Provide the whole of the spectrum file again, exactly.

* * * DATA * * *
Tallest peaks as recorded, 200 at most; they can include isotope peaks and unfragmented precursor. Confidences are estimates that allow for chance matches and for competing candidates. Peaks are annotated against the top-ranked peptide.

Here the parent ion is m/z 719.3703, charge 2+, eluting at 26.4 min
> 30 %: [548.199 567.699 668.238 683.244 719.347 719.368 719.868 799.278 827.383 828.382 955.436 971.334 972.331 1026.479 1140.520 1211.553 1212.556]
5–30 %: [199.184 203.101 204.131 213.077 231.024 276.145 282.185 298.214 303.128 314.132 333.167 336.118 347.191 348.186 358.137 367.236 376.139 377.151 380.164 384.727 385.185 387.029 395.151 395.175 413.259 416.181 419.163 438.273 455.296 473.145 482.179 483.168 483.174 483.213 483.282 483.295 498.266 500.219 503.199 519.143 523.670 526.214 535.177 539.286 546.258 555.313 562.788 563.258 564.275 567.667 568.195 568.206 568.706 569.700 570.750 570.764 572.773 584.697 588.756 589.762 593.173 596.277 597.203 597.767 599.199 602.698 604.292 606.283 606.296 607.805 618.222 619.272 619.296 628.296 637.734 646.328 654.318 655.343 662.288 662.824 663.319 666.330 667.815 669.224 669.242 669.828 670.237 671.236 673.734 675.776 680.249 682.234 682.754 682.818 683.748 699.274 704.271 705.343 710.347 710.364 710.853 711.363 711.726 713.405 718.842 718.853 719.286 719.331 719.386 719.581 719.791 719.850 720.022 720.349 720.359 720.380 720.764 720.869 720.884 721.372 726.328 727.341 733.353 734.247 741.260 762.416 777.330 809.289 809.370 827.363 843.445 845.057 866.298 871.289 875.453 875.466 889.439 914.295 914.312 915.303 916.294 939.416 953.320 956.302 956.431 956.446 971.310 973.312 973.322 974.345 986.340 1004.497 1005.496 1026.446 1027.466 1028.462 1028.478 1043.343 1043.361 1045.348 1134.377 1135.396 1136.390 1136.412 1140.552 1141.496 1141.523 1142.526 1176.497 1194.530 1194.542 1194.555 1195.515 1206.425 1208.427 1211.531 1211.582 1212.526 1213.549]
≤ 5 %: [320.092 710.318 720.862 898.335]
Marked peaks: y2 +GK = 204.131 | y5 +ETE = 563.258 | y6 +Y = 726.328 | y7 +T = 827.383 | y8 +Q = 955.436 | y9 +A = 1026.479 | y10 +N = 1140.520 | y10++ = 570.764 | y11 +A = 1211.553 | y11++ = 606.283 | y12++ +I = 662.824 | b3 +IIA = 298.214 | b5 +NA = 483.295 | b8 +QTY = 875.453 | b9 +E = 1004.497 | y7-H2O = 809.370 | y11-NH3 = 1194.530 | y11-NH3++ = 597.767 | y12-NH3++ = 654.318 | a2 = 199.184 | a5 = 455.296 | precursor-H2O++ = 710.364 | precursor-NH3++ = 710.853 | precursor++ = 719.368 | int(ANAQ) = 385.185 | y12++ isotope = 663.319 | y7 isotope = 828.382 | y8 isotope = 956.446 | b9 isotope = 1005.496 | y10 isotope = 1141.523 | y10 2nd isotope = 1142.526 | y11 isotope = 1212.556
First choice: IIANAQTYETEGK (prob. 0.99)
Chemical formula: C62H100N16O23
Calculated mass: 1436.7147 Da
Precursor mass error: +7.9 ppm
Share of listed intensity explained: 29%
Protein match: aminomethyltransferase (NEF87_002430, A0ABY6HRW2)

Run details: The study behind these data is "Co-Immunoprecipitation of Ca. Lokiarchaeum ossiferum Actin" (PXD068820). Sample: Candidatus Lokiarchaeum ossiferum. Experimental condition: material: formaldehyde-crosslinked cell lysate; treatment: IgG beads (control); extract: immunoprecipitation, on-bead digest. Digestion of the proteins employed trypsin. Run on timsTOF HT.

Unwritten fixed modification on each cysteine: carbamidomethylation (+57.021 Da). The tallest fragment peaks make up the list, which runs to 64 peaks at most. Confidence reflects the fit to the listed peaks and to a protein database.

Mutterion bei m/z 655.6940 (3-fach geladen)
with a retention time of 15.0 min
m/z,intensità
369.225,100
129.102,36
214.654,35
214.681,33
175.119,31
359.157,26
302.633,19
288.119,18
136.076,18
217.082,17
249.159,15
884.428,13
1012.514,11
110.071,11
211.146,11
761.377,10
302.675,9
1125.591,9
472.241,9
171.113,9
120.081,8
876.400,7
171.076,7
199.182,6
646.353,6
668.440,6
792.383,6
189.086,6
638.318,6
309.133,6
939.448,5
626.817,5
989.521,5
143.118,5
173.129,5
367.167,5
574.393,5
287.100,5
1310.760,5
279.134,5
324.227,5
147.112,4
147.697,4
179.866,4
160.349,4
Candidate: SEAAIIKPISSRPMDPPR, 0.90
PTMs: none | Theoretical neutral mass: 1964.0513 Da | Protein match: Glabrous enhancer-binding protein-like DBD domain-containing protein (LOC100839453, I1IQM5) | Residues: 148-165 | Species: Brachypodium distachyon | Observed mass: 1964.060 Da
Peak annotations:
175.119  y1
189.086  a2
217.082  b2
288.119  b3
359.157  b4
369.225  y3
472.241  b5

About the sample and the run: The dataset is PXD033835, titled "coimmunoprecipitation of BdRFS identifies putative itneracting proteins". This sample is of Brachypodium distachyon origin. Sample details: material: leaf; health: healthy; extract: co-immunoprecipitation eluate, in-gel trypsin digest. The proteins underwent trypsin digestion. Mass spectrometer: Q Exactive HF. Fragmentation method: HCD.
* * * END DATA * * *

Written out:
Tallest peaks as recorded, 200 at most; they can include isotope peaks and unfragmented precursor. Confidences are estimates that allow for chance matches and for competing candidates. Peaks are annotated against the top-ranked peptide.

Here the parent ion is m/z 719.3703, charge 2+, eluting at 26.4 min
> 30 %: [548.199 567.699 668.238 683.244 719.347 719.368 719.868 799.278 827.383 828.382 955.436 971.334 972.331 1026.479 1140.520 1211.553 1212.556]
5–30 %: [199.184 203.101 204.131 213.077 231.024 276.145 282.185 298.214 303.128 314.132 333.167 336.118 347.191 348.186 358.137 367.236 376.139 377.151 380.164 384.727 385.185 387.029 395.151 395.175 413.259 416.181 419.163 438.273 455.296 473.145 482.179 483.168 483.174 483.213 483.282 483.295 498.266 500.219 503.199 519.143 523.670 526.214 535.177 539.286 546.258 555.313 562.788 563.258 564.275 567.667 568.195 568.206 568.706 569.700 570.750 570.764 572.773 584.697 588.756 589.762 593.173 596.277 597.203 597.767 599.199 602.698 604.292 606.283 606.296 607.805 618.222 619.272 619.296 628.296 637.734 646.328 654.318 655.343 662.288 662.824 663.319 666.330 667.815 669.224 669.242 669.828 670.237 671.236 673.734 675.776 680.249 682.234 682.754 682.818 683.748 699.274 704.271 705.343 710.347 710.364 710.853 711.363 711.726 713.405 718.842 718.853 719.286 719.331 719.386 719.581 719.791 719.850 720.022 720.349 720.359 720.380 720.764 720.869 720.884 721.372 726.328 727.341 733.353 734.247 741.260 762.416 777.330 809.289 809.370 827.363 843.445 845.057 866.298 871.289 875.453 875.466 889.439 914.295 914.312 915.303 916.294 939.416 953.320 956.302 956.431 956.446 971.310 973.312 973.322 974.345 986.340 1004.497 1005.496 1026.446 1027.466 1028.462 1028.478 1043.343 1043.361 1045.348 1134.377 1135.396 1136.390 1136.412 1140.552 1141.496 1141.523 1142.526 1176.497 1194.530 1194.542 1194.555 1195.515 1206.425 1208.427 1211.531 1211.582 1212.526 1213.549]
≤ 5 %: [320.092 710.318 720.862 898.335]
Marked peaks: y2 +GK = 204.131 | y5 +ETE = 563.258 | y6 +Y = 726.328 | y7 +T = 827.383 | y8 +Q = 955.436 | y9 +A = 1026.479 | y10 +N = 1140.520 | y10++ = 570.764 | y11 +A = 1211.553 | y11++ = 606.283 | y12++ +I = 662.824 | b3 +IIA = 298.214 | b5 +NA = 483.295 | b8 +QTY = 875.453 | b9 +E = 1004.497 | y7-H2O = 809.370 | y11-NH3 = 1194.530 | y11-NH3++ = 597.767 | y12-NH3++ = 654.318 | a2 = 199.184 | a5 = 455.296 | precursor-H2O++ = 710.364 | precursor-NH3++ = 710.853 | precursor++ = 719.368 | int(ANAQ) = 385.185 | y12++ isotope = 663.319 | y7 isotope = 828.382 | y8 isotope = 956.446 | b9 isotope = 1005.496 | y10 isotope = 1141.523 | y10 2nd isotope = 1142.526 | y11 isotope = 1212.556
First choice: IIANAQTYETEGK (prob. 0.99)
Chemical formula: C62H100N16O23
Calculated mass: 1436.7147 Da
Precursor mass error: +7.9 ppm
Share of listed intensity explained: 29%
Protein match: aminomethyltransferase (NEF87_002430, A0ABY6HRW2)

Run details: The study behind these data is "Co-Immunoprecipitation of Ca. Lokiarchaeum ossiferum Actin" (PXD068820). Sample: Candidatus Lokiarchaeum ossiferum. Experimental condition: material: formaldehyde-crosslinked cell lysate; treatment: IgG beads (control); extract: immunoprecipitation, on-bead digest. Digestion of the proteins employed trypsin. Run on timsTOF HT.

Unwritten fixed modification on each cysteine: carbamidomethylation (+57.021 Da). The tallest fragment peaks make up the list, which runs to 64 peaks at most. Confidence reflects the fit to the listed peaks and to a protein database.

Mutterion bei m/z 655.6940 (3-fach geladen)
with a retention time of 15.0 min
m/z,intensità
369.225,100
129.102,36
214.654,35
214.681,33
175.119,31
359.157,26
302.633,19
288.119,18
136.076,18
217.082,17
249.159,15
884.428,13
1012.514,11
110.071,11
211.146,11
761.377,10
302.675,9
1125.591,9
472.241,9
171.113,9
120.081,8
876.400,7
171.076,7
199.182,6
646.353,6
668.440,6
792.383,6
189.086,6
638.318,6
309.133,6
939.448,5
626.817,5
989.521,5
143.118,5
173.129,5
367.167,5
574.393,5
287.100,5
1310.760,5
279.134,5
324.227,5
147.112,4
147.697,4
179.866,4
160.349,4
Candidate: SEAAIIKPISSRPMDPPR, 0.90
PTMs: none | Theoretical neutral mass: 1964.0513 Da | Protein match: Glabrous enhancer-binding protein-like DBD domain-containing protein (LOC100839453, I1IQM5) | Residues: 148-165 | Species: Brachypodium distachyon | Observed mass: 1964.060 Da
Peak annotations:
175.119  y1
189.086  a2
217.082  b2
288.119  b3
359.157  b4
369.225  y3
472.241  b5

About the sample and the run: The dataset is PXD033835, titled "coimmunoprecipitation of BdRFS identifies putative itneracting proteins". This sample is of Brachypodium distachyon origin. Sample details: material: leaf; health: healthy; extract: co-immunoprecipitation eluate, in-gel trypsin digest. The proteins underwent trypsin digestion. Mass spectrometer: Q Exactive HF. Fragmentation method: HCD.